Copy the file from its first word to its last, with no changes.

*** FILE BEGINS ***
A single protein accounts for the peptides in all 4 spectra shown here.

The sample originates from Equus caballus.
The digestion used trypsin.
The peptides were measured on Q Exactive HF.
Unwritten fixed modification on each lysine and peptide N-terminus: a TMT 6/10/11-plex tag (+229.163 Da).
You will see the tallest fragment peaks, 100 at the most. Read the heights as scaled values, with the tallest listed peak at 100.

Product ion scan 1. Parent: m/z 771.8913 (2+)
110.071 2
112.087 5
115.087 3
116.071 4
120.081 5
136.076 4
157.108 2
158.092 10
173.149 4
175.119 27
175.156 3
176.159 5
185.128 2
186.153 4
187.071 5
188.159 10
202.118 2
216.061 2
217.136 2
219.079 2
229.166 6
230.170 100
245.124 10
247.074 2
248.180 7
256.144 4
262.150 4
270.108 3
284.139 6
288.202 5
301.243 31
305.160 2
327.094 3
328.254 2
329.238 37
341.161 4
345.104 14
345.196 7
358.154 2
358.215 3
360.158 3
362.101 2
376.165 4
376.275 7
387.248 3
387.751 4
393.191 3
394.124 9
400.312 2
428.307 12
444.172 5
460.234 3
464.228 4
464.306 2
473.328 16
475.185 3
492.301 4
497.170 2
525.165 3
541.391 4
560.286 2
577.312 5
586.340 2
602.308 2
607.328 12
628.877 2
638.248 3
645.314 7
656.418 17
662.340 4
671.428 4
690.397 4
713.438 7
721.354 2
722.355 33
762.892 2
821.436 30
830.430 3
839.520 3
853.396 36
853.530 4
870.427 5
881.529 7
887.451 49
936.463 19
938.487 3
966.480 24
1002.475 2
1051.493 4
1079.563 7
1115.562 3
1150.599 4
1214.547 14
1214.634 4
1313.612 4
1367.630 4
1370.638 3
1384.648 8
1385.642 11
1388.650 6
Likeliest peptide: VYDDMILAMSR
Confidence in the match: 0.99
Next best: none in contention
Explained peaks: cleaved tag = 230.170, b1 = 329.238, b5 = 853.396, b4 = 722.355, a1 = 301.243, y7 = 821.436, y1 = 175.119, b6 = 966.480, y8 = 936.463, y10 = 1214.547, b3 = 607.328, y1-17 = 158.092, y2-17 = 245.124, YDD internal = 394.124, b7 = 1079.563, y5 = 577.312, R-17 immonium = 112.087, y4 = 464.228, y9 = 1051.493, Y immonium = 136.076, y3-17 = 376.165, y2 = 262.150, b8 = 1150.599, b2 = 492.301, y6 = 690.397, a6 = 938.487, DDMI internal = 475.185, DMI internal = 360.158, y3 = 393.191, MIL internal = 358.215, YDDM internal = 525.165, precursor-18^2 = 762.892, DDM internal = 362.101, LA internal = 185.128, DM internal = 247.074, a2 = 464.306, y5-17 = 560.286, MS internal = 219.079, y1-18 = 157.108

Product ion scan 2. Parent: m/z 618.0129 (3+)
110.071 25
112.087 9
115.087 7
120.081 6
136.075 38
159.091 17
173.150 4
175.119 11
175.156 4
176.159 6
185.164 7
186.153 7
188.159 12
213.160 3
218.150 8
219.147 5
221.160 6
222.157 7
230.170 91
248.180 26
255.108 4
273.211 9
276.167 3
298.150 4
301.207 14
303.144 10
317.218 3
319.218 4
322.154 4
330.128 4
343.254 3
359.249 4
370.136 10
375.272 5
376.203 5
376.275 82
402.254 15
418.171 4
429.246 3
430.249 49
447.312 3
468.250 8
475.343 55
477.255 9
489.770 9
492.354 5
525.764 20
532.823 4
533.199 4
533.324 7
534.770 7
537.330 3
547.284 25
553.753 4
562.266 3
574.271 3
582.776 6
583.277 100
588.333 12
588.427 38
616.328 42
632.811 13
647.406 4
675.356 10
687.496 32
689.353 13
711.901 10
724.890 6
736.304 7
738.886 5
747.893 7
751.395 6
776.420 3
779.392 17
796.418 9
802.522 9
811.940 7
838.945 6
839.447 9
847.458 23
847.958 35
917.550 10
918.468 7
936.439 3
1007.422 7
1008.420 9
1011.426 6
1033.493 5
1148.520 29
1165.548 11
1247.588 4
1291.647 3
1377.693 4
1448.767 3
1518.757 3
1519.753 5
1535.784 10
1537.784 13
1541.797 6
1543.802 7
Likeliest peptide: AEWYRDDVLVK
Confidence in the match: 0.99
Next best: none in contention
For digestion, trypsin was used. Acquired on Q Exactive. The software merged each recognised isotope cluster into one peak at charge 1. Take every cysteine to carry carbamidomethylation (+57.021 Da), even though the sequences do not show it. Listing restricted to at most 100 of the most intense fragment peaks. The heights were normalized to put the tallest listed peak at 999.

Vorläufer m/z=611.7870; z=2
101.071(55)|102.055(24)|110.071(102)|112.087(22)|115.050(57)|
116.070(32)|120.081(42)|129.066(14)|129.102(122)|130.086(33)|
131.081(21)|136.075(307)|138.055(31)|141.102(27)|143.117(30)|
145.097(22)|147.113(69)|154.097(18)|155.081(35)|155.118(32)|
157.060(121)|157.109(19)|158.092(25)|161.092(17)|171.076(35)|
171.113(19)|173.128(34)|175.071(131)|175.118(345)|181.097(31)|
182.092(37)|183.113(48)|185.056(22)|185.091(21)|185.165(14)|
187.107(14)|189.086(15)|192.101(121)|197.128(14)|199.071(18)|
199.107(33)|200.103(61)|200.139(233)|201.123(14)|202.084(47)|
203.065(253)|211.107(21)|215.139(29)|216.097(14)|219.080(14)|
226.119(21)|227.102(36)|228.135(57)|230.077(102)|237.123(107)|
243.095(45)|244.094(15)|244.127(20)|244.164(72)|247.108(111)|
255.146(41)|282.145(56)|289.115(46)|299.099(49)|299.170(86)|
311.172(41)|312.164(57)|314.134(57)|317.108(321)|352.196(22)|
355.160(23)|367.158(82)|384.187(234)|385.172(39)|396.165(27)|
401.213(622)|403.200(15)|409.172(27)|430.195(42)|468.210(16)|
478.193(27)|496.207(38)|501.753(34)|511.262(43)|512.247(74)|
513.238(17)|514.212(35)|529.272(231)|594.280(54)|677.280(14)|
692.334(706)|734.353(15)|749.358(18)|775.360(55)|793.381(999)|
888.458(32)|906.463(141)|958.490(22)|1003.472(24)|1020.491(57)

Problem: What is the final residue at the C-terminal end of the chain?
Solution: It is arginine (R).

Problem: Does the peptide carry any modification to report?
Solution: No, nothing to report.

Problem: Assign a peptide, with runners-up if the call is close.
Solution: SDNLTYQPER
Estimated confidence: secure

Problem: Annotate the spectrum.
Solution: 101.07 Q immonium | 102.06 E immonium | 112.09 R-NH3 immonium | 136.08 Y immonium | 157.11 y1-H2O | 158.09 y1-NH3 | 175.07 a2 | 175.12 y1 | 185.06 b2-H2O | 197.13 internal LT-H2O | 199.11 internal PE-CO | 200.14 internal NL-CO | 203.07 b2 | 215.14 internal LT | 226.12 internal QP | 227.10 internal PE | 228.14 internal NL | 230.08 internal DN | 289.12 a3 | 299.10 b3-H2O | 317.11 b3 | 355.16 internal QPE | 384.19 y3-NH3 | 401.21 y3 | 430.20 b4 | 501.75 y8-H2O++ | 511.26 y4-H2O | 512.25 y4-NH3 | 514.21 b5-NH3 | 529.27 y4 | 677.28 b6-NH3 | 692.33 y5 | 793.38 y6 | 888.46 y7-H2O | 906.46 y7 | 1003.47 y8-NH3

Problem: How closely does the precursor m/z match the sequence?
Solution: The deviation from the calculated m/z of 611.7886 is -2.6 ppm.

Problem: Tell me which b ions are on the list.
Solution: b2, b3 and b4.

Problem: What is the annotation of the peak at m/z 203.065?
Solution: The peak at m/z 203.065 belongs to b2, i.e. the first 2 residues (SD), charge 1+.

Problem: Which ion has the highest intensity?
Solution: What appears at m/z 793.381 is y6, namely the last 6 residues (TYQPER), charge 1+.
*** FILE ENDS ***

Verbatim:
A single protein accounts for the peptides in all 4 spectra shown here.

The sample originates from Equus caballus.
The digestion used trypsin.
The peptides were measured on Q Exactive HF.
Unwritten fixed modification on each lysine and peptide N-terminus: a TMT 6/10/11-plex tag (+229.163 Da).
You will see the tallest fragment peaks, 100 at the most. Read the heights as scaled values, with the tallest listed peak at 100.

Product ion scan 1. Parent: m/z 771.8913 (2+)
110.071 2
112.087 5
115.087 3
116.071 4
120.081 5
136.076 4
157.108 2
158.092 10
173.149 4
175.119 27
175.156 3
176.159 5
185.128 2
186.153 4
187.071 5
188.159 10
202.118 2
216.061 2
217.136 2
219.079 2
229.166 6
230.170 100
245.124 10
247.074 2
248.180 7
256.144 4
262.150 4
270.108 3
284.139 6
288.202 5
301.243 31
305.160 2
327.094 3
328.254 2
329.238 37
341.161 4
345.104 14
345.196 7
358.154 2
358.215 3
360.158 3
362.101 2
376.165 4
376.275 7
387.248 3
387.751 4
393.191 3
394.124 9
400.312 2
428.307 12
444.172 5
460.234 3
464.228 4
464.306 2
473.328 16
475.185 3
492.301 4
497.170 2
525.165 3
541.391 4
560.286 2
577.312 5
586.340 2
602.308 2
607.328 12
628.877 2
638.248 3
645.314 7
656.418 17
662.340 4
671.428 4
690.397 4
713.438 7
721.354 2
722.355 33
762.892 2
821.436 30
830.430 3
839.520 3
853.396 36
853.530 4
870.427 5
881.529 7
887.451 49
936.463 19
938.487 3
966.480 24
1002.475 2
1051.493 4
1079.563 7
1115.562 3
1150.599 4
1214.547 14
1214.634 4
1313.612 4
1367.630 4
1370.638 3
1384.648 8
1385.642 11
1388.650 6
Likeliest peptide: VYDDMILAMSR
Confidence in the match: 0.99
Next best: none in contention
Explained peaks: cleaved tag = 230.170, b1 = 329.238, b5 = 853.396, b4 = 722.355, a1 = 301.243, y7 = 821.436, y1 = 175.119, b6 = 966.480, y8 = 936.463, y10 = 1214.547, b3 = 607.328, y1-17 = 158.092, y2-17 = 245.124, YDD internal = 394.124, b7 = 1079.563, y5 = 577.312, R-17 immonium = 112.087, y4 = 464.228, y9 = 1051.493, Y immonium = 136.076, y3-17 = 376.165, y2 = 262.150, b8 = 1150.599, b2 = 492.301, y6 = 690.397, a6 = 938.487, DDMI internal = 475.185, DMI internal = 360.158, y3 = 393.191, MIL internal = 358.215, YDDM internal = 525.165, precursor-18^2 = 762.892, DDM internal = 362.101, LA internal = 185.128, DM internal = 247.074, a2 = 464.306, y5-17 = 560.286, MS internal = 219.079, y1-18 = 157.108

Product ion scan 2. Parent: m/z 618.0129 (3+)
110.071 25
112.087 9
115.087 7
120.081 6
136.075 38
159.091 17
173.150 4
175.119 11
175.156 4
176.159 6
185.164 7
186.153 7
188.159 12
213.160 3
218.150 8
219.147 5
221.160 6
222.157 7
230.170 91
248.180 26
255.108 4
273.211 9
276.167 3
298.150 4
301.207 14
303.144 10
317.218 3
319.218 4
322.154 4
330.128 4
343.254 3
359.249 4
370.136 10
375.272 5
376.203 5
376.275 82
402.254 15
418.171 4
429.246 3
430.249 49
447.312 3
468.250 8
475.343 55
477.255 9
489.770 9
492.354 5
525.764 20
532.823 4
533.199 4
533.324 7
534.770 7
537.330 3
547.284 25
553.753 4
562.266 3
574.271 3
582.776 6
583.277 100
588.333 12
588.427 38
616.328 42
632.811 13
647.406 4
675.356 10
687.496 32
689.353 13
711.901 10
724.890 6
736.304 7
738.886 5
747.893 7
751.395 6
776.420 3
779.392 17
796.418 9
802.522 9
811.940 7
838.945 6
839.447 9
847.458 23
847.958 35
917.550 10
918.468 7
936.439 3
1007.422 7
1008.420 9
1011.426 6
1033.493 5
1148.520 29
1165.548 11
1247.588 4
1291.647 3
1377.693 4
1448.767 3
1518.757 3
1519.753 5
1535.784 10
1537.784 13
1541.797 6
1543.802 7
Likeliest peptide: AEWYRDDVLVK
Confidence in the match: 0.99
Next best: none in contention
For digestion, trypsin was used. Acquired on Q Exactive. The software merged each recognised isotope cluster into one peak at charge 1. Take every cysteine to carry carbamidomethylation (+57.021 Da), even though the sequences do not show it. Listing restricted to at most 100 of the most intense fragment peaks. The heights were normalized to put the tallest listed peak at 999.

Vorläufer m/z=611.7870; z=2
101.071(55)|102.055(24)|110.071(102)|112.087(22)|115.050(57)|
116.070(32)|120.081(42)|129.066(14)|129.102(122)|130.086(33)|
131.081(21)|136.075(307)|138.055(31)|141.102(27)|143.117(30)|
145.097(22)|147.113(69)|154.097(18)|155.081(35)|155.118(32)|
157.060(121)|157.109(19)|158.092(25)|161.092(17)|171.076(35)|
171.113(19)|173.128(34)|175.071(131)|175.118(345)|181.097(31)|
182.092(37)|183.113(48)|185.056(22)|185.091(21)|185.165(14)|
187.107(14)|189.086(15)|192.101(121)|197.128(14)|199.071(18)|
199.107(33)|200.103(61)|200.139(233)|201.123(14)|202.084(47)|
203.065(253)|211.107(21)|215.139(29)|216.097(14)|219.080(14)|
226.119(21)|227.102(36)|228.135(57)|230.077(102)|237.123(107)|
243.095(45)|244.094(15)|244.127(20)|244.164(72)|247.108(111)|
255.146(41)|282.145(56)|289.115(46)|299.099(49)|299.170(86)|
311.172(41)|312.164(57)|314.134(57)|317.108(321)|352.196(22)|
355.160(23)|367.158(82)|384.187(234)|385.172(39)|396.165(27)|
401.213(622)|403.200(15)|409.172(27)|430.195(42)|468.210(16)|
478.193(27)|496.207(38)|501.753(34)|511.262(43)|512.247(74)|
513.238(17)|514.212(35)|529.272(231)|594.280(54)|677.280(14)|
692.334(706)|734.353(15)|749.358(18)|775.360(55)|793.381(999)|
888.458(32)|906.463(141)|958.490(22)|1003.472(24)|1020.491(57)

Problem: What is the final residue at the C-terminal end of the chain?
Solution: It is arginine (R).

Problem: Does the peptide carry any modification to report?
Solution: No, nothing to report.

Problem: Assign a peptide, with runners-up if the call is close.
Solution: SDNLTYQPER
Estimated confidence: secure

Problem: Annotate the spectrum.
Solution: 101.07 Q immonium | 102.06 E immonium | 112.09 R-NH3 immonium | 136.08 Y immonium | 157.11 y1-H2O | 158.09 y1-NH3 | 175.07 a2 | 175.12 y1 | 185.06 b2-H2O | 197.13 internal LT-H2O | 199.11 internal PE-CO | 200.14 internal NL-CO | 203.07 b2 | 215.14 internal LT | 226.12 internal QP | 227.10 internal PE | 228.14 internal NL | 230.08 internal DN | 289.12 a3 | 299.10 b3-H2O | 317.11 b3 | 355.16 internal QPE | 384.19 y3-NH3 | 401.21 y3 | 430.20 b4 | 501.75 y8-H2O++ | 511.26 y4-H2O | 512.25 y4-NH3 | 514.21 b5-NH3 | 529.27 y4 | 677.28 b6-NH3 | 692.33 y5 | 793.38 y6 | 888.46 y7-H2O | 906.46 y7 | 1003.47 y8-NH3

Problem: How closely does the precursor m/z match the sequence?
Solution: The deviation from the calculated m/z of 611.7886 is -2.6 ppm.

Problem: Tell me which b ions are on the list.
Solution: b2, b3 and b4.

Problem: What is the annotation of the peak at m/z 203.065?
Solution: The peak at m/z 203.065 belongs to b2, i.e. the first 2 residues (SD), charge 1+.

Problem: Which ion has the highest intensity?
Solution: What appears at m/z 793.381 is y6, namely the last 6 residues (TYQPER), charge 1+.